Friday, February 26, 2010

South Dakota weighing oil pipeline cleanup tax

PIERRE - An old idea of levying an environmental cleanup tax on oil pipelines in South Dakota took on new life on Feb. 22 in the Legislature.
The Senate State Affairs Committee voted 7-1 in favor of charging two cents per barrel on pipelines carrying more than 10,000 b/d.
The legislation now heads to the full Senate for consideration.
“I think it’s our responsibility to protect the state of South Dakota,” said Sen. Gene Abdallah, R-Sioux Falls.
The legislation, SB 161, is opposed by TransCanada officials, who have completed their international pipeline known as Keystone down the James River Valley through South Dakota.
TransCanada plans to build a second one, known as Keystone XL, across western South Dakota.
Sen. Ryan Maher, D-Isabel, said he brought the latest legislation on behalf of some constituents who will be affected by the proposed XL pipeline through their areas.
Luke Temple, a lobbyist for Dakota Rural Action, said the purpose is to protect landowners and to protect South Dakota taxpayers in general.
The money would be placed in a special fund that would be capped at $30 million and would be available in case of an oil release.

Thursday, February 25, 2010

U.S. gas producers considering pipeline exports to Ontario market

OTTAWA - Canadian pipeline companies are considering requests from U.S. producers to reverse the flow of their natural gas export lines to bring natural gas from the Marcellus Shale in the U.S. into Ontario, displacing some Alberta suppliers who have dominated the Central Canadian market for half a century.
TransCanada Corp. and Chatham, Ont.-based Union Gas Ltd. have issued “open season” calls to determine the interest of Marcellus producers in supplying natural gas to the Ontario market from Pennsylvania and West Virginia.
The companies, together with New York-based Empire Pipeline, would use existing pipelines that now move Western Canadian gas to Southern Ontario and the U.S. Northeast.
“The Marcellus shale is a game changer in terms of our markets and how we serve them,” said Andrea Stass, spokeswoman for Union Gas, a subsidiary of U.S. giant Spectra Energy Corp.
Union Gas's so-called “open season” will gauge interest among shippers to move gas from the border at the Niagara River, through a TransCanada line and then westward to its Dawn hub near Sarnia, where Union has major natural gas storage facilities.
TransCanada vice-president Steve Pohlod said the company is responding to requests from Marcellus producers that want to supply the Ontario market. But, he added, it is too early to say whether there is enough interest to justify reconfiguring the export pipeline.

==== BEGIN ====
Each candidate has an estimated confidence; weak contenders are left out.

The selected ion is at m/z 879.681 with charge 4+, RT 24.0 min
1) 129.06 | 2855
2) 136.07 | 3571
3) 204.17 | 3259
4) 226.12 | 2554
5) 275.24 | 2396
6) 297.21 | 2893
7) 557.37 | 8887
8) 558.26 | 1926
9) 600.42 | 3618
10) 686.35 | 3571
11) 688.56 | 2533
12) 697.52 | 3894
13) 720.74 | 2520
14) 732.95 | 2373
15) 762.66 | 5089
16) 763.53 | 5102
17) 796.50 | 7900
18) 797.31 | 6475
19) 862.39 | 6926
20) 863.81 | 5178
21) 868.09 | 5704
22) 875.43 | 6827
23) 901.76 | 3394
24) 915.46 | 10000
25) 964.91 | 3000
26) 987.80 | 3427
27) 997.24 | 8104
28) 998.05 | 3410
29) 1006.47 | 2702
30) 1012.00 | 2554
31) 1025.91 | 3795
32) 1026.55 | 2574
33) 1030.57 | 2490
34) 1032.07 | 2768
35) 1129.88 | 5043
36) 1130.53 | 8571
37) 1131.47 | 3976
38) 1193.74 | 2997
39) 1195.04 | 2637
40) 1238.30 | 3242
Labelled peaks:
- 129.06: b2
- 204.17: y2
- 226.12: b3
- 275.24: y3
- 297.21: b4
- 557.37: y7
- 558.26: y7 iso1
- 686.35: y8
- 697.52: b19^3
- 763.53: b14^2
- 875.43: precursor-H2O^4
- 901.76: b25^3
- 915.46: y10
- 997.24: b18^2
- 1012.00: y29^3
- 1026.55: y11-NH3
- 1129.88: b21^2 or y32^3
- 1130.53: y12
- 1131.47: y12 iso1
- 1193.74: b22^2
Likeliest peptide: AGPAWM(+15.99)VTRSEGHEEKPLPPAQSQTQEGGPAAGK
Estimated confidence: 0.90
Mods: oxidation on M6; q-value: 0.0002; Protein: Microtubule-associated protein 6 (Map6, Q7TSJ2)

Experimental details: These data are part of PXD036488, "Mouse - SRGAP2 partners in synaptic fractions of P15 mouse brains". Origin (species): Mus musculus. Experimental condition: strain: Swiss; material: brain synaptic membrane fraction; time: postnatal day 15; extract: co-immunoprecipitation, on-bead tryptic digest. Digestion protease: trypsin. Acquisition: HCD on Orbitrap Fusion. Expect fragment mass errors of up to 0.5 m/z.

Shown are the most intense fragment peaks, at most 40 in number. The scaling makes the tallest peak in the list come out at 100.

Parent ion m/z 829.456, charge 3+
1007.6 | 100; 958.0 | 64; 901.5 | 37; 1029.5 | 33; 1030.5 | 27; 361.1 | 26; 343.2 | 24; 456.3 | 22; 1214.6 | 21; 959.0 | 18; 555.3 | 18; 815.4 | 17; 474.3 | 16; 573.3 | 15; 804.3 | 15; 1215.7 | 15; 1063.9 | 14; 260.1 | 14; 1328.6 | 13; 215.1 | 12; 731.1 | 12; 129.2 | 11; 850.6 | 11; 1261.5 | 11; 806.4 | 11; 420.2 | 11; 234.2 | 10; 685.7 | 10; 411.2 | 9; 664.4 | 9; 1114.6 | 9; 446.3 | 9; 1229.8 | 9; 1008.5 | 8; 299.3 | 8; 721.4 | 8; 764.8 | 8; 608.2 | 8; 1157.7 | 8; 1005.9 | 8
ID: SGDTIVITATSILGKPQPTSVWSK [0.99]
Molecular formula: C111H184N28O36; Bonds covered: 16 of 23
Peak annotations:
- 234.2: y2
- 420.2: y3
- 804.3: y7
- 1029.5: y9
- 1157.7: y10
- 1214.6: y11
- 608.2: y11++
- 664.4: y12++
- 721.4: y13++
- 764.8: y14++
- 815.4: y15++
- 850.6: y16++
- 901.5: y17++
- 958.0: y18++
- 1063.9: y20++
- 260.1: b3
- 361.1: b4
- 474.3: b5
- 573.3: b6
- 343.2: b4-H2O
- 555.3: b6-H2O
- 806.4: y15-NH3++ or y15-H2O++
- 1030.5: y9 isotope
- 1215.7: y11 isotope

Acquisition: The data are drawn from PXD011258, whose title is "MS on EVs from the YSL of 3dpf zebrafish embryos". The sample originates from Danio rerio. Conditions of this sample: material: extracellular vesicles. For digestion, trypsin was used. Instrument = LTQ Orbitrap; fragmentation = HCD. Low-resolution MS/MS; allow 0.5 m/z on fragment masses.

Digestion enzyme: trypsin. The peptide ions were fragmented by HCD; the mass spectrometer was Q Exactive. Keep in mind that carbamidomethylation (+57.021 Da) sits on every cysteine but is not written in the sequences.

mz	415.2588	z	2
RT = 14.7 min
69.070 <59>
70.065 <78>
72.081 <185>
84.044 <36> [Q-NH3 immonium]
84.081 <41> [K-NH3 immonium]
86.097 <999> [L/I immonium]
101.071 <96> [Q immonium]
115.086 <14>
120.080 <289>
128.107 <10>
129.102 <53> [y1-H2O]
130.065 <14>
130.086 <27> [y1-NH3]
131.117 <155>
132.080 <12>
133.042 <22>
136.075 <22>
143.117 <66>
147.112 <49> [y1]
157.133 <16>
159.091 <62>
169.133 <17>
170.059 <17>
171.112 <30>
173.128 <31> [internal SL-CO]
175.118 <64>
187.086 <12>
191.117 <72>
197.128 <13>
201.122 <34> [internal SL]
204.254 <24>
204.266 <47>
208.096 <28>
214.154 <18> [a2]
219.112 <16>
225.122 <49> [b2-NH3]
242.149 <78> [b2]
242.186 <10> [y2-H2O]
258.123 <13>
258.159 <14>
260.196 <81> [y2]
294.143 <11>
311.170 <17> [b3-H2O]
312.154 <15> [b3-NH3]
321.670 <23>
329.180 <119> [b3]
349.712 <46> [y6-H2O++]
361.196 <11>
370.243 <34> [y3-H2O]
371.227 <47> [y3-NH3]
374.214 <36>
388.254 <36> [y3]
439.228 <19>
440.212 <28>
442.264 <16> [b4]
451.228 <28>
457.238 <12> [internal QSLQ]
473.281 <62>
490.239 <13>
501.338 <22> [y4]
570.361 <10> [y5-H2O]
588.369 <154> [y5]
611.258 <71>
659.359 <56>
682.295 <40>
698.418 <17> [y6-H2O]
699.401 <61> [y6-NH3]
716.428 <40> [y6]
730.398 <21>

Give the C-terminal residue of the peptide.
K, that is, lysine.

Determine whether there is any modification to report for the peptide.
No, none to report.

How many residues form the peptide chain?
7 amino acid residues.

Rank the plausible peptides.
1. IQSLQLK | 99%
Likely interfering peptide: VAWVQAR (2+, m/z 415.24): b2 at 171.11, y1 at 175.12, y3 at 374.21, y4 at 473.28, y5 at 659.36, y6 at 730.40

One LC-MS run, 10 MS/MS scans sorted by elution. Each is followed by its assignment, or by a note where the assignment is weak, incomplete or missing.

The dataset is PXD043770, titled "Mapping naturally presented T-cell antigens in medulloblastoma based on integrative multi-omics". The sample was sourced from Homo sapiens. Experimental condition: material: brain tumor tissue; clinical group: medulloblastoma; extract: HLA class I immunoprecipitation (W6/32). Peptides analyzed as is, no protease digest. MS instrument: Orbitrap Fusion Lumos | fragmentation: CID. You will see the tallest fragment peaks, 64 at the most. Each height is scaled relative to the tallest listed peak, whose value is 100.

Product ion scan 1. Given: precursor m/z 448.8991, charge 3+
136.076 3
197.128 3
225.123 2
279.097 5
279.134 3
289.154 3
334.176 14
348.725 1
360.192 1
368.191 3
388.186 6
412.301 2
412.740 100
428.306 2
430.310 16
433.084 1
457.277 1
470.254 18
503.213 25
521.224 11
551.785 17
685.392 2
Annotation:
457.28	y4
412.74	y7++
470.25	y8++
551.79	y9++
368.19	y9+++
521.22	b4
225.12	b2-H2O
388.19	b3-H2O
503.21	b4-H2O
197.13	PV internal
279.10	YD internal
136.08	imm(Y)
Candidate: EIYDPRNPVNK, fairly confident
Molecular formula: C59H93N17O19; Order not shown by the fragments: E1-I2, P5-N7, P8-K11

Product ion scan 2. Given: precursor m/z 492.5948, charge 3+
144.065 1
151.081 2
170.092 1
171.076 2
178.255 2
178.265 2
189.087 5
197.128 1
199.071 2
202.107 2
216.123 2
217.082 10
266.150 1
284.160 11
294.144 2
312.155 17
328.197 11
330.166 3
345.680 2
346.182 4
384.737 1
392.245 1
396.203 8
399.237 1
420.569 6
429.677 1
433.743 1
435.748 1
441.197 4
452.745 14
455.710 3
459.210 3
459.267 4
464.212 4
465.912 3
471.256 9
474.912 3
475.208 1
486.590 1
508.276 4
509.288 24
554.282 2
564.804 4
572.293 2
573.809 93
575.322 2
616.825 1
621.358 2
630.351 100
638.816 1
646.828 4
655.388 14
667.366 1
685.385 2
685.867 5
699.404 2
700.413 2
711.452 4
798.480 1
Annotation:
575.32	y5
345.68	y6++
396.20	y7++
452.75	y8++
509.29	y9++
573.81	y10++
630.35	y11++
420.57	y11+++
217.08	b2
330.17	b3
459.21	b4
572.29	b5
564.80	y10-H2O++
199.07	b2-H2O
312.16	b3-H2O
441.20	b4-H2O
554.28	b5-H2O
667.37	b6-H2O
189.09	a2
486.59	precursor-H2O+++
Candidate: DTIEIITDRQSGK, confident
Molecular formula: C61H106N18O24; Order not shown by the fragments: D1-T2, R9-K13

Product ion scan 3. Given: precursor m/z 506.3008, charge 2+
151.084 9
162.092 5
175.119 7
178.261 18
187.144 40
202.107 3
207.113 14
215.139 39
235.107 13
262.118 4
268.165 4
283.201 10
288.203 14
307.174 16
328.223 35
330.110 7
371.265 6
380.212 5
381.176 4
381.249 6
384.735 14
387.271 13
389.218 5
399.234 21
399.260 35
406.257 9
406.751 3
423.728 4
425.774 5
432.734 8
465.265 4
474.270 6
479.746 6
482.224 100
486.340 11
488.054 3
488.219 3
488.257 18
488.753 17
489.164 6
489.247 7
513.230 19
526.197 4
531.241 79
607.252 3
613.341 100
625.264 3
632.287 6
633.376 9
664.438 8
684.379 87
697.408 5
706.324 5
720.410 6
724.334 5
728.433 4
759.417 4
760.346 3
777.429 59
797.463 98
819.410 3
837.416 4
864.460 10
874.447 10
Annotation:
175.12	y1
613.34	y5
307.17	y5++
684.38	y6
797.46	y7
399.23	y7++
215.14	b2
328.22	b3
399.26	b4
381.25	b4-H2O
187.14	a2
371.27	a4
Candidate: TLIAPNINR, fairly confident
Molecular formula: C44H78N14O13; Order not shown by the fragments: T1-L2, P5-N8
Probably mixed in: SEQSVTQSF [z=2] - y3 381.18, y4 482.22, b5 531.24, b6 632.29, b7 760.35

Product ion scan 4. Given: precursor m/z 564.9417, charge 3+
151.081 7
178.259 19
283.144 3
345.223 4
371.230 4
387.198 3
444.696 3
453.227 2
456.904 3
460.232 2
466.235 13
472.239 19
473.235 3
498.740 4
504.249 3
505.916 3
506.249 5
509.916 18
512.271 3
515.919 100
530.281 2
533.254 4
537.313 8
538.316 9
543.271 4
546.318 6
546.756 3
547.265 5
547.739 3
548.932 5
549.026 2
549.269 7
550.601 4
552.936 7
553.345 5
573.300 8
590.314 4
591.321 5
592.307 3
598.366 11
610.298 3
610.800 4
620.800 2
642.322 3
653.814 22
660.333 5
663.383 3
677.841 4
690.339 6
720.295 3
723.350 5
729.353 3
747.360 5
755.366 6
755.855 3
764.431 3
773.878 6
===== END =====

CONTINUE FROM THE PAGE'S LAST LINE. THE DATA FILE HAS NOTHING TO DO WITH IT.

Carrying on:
Wednesday, February 24, 2010

Enbridge Energy Partners plans $141.8 million Texas pipelines expansion

HOUSTON - Enbridge Energy Partners LP is planning to expand its East Texas Gas Gathering System.
The partnership will construct three new lateral pipelines linking with the Haynesville Shale play. In addition, it is also planning to build a large diameter lateral from Shelby County to Carthage, Texas.
Total project cost is approximately $141.8 million, which includes approximately 50 miles of 16-inch to 24-inch diameter pipe as well as an additional 38-mile, 24-inch lateral pipeline.
The expansions will increase the partnership's takeaway capacity to 900 million cubic feet per day (MMcf/d).

Tuesday, February 23, 2010

Enbridge blasts Suncor, allies in Alberta Clipper rhubarb

CALGARY, Alta. - Enbridge Inc. fired back at the critics of its Alberta Clipper pipeline on Feb. 20, accusing them of "inequitable and inexcusable conduct."
Enbridge is mired in a legal battle with oilsands producers who, led by Suncor Energy Inc., have sought to prevent Enbridge from raising its tariffs to pay for the U.S. portion of its new Clipper line.
Suncor argues that the Alberta Clipper pipeline is unnecessary, and Enbridge was imprudent to build it.
Enbridge, however, says it was hustled into building the line by the Canadian Association of Petroleum Producers (CAPP), which negotiated on behalf of the Canadian oilsands industry.

Monday, February 22, 2010

South Dakota tax bill targets TransCanada’s Keystone XL oil pipeline

PIERRE, S.D. - The company planning to build an oil pipeline across western South Dakota said it would lose an estimated $38 million in tax incentives under a bill approved by state lawmakers on Feb. 18.
The bill would change state law so oil pipelines would no longer be exempt from sales and excise taxes. It would apply to the TransCanada Keystone XL pipeline, which will carry crude oil from Canada to refineries in Texas.